“I went to the woods because I wished to live deliberately, to front only the essential facts of life, and see if I could not learn what it had to teach, and not, when I came to die, discover that I had not lived.” – Henry David Thoreau
This post is part personal update and part book share. At the beginning of May, I will be moving to the national forest to work in the great outdoors until September. I will be leaving behind ten years of working full-time at a desk in front of a computer. This is no small leap! Quitting your secure, comfortable job to move into the woods is a scary and hard decision, but it is also exciting.
I am blessed to have people around me who inspire, encourage, and support me in this endeavor, but I also get a lot of inspiration from the authors on my bookshelves. So, today I’m sharing five books that inspired me to make this life-changing decision and gave me the courage to make it a reality.
Daring Greatly by Brené Brown
This is one of the most important books I’ve ever read, and I go back to it time and time again. The lessons that Brown teaches are invaluable to living a purposeful and courageous life. Daring Greatly is a transformative book about how important vulnerability is in our lives, and how the courage to be vulnerable opens up opportunities, pathways, and hearts. For years I’ve used “Show up” as a mantra to push myself into situations, to stop watching life and start living it. Brown repeats this phrase in Daring Greatly and the book, in essence, is about showing up. If we don’t find the courage to show up we’re willingly depriving the world of our unique and wonderful gifts, the gifts that we all offer just by being who we are. This book is for everyone, there’s not a single human being who can’t relate to and learn at least one thing from Brown.
Sand County Almanac by Aldo Leopold
Sand County Almanac is a book that I have been bringing with me on camping trips for the past two years. I never read it at home, but only when I’m in nature. Aldo Leopold is one of the fathers of wildlife and wilderness conservation. He was one of my first introductions to phenology and to one of my favorite birds, the sandhill crane. Leopold’s journals and lifework, particularly set in Wisconsin, have consistently inspired me to spend more time outdoors, especially in quiet observation of animals, plants, and the subtleties of natural changes.
Desert Solitaire: A Season in the Wilderness by Edward Abbey
I have not yet spent any time in the deserts of the southwest, but this book made me feel like I have. Abbey’s writing can be crass, pessimistic, and radical, but also very beautiful. Desert Solitaire is Abbey’s tale of a summer spent living in Arches National Monument as a park ranger. It ranges from intense moments of death in the desert, to radical diatribes about the stupidity of modern tourists, to quiet moments watching beautiful sunsets. Abbey can be hard to swallow at times, I don’t agree with everything he says, but nonetheless he makes a lot of good points and lights that fire inside you that says, “Wake up! Get out! Leave your cubicle in a little burning pile and move to the woods!” (Reference: “Running with the Wolves” by Cloud Cult. I find inspiration in songs, too.)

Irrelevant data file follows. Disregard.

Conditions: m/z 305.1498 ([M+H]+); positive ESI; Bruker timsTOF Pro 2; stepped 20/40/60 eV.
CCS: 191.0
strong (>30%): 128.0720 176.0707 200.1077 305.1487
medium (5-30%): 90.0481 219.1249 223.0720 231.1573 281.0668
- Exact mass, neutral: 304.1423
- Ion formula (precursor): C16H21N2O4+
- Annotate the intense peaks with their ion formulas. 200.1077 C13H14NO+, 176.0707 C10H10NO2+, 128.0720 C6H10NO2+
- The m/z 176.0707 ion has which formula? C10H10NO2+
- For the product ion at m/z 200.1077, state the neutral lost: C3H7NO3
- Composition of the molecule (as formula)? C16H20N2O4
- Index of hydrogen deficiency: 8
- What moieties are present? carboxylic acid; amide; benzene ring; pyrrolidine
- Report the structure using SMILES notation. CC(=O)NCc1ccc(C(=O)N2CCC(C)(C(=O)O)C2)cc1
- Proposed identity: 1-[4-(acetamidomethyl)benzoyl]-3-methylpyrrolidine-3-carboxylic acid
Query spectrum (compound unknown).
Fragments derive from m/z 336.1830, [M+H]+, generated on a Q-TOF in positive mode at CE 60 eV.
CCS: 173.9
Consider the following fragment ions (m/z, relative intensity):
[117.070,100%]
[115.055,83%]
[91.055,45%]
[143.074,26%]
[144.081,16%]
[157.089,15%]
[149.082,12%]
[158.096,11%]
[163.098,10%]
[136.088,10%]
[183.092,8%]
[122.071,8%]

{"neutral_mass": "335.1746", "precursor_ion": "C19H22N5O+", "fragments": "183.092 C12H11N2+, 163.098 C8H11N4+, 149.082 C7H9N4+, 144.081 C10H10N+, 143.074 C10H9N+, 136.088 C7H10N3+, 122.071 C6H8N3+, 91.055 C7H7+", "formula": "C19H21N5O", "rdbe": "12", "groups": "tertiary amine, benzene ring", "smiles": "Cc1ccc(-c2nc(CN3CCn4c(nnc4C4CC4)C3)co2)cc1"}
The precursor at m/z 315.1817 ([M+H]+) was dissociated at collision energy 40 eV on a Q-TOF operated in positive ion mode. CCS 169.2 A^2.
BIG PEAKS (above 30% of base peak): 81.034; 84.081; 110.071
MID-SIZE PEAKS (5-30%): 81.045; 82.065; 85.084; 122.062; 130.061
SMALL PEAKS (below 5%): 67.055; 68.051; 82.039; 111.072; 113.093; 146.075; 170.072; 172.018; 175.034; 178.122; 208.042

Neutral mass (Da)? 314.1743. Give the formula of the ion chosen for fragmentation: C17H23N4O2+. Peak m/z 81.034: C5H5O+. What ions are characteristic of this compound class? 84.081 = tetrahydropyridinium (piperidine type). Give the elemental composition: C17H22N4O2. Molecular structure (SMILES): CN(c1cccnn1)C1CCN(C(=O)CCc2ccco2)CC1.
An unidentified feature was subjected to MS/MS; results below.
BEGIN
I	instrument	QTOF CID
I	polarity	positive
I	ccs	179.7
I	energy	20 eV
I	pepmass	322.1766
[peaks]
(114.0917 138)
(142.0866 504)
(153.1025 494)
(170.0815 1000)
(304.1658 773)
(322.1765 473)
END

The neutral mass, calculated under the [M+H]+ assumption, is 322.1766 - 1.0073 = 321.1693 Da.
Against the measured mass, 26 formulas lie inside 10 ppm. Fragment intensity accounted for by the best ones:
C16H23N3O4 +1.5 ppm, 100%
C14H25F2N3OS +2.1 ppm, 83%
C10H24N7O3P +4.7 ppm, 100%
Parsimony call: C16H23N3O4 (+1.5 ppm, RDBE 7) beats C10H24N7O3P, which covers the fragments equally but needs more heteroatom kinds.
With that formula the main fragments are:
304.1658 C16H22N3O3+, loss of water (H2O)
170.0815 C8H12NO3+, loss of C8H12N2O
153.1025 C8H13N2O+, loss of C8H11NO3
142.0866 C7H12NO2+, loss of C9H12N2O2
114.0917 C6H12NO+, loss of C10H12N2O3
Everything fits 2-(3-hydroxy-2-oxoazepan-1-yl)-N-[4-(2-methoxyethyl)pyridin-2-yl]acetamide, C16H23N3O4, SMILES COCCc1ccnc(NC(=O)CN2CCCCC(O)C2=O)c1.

Altitude Adjustment: A Quest for Love, Home, and Meaning in the Tetons by Mary Beth Baptiste
Here is a female-authored vaguely-parallel memoir to Desert Solitaire…only far less tense and more self-examining. Altitude Adjustment is the autobiographical story of Mary Beth Baptiste’s decision to end her unhappy 15-year marriage and follow her lifelong dream of living and working in the Rocky Mountains. She exchanges her comfortable life on the east coast for a government-issue trailer (much like Abbey’s) in the mountains. She struggles with a male-dominated workplace, family disappointment, loneliness, and she doubts herself many times, but she always comes back to the realization that she’s exactly where she wants to be. This book was a good reminder that you’re never too old to change your path and do something “crazy”.
Deep Water Passage: A Spiritual Journey at Midlife by Ann Linnea
Ann Linnea was the first woman to circumnavigate Lake Superior by kayak. The woman I will be working with this summer got her first kayak instruction from, and later taught with, Ann Linnea, which is how I first heard of this book. Like Altitude Adjustment, this is a story of a strong-willed woman following her instinctual passions, taking risks, facing fears, ignoring the status quo, and looking to nature for guidance in life’s various paths. “If your dreams don’t scare you, they’re not big enough.” This story reminds me that more often than not, happiness, and the things you want most, are on the other side of fear. The only way there is through.
I hope some of these books might inspire you to show up, to get out in nature, or to do something you’re afraid of. Although my days will be filled with hours of hard work, I hope to still get some posts written on LQ this summer, they just might be a little further in between. Thank you for sharing in this journey with me!
Way to go Mel! And, I definitely want to read Daring Greatly.
This is awesome! I remember reading Daring Greatly camping in the Northwoods a couple years ago, Sand County Almanac everywhere outside but mainly in WI, Desert Solitaire when I was living in the Tetons in WY and Mary Beth Baptiste when I was road tripping home from WA through the national parks. Kindred Spirits in Nature we are! What a great list 🙂
[…] again, referencing a previous LQ post…remember when Mel posted her 5 Books for Quitting Your Job to Move to the Woods post? Well, she really did quit her desk job to move to the woods for the summer. Fret not, though! […]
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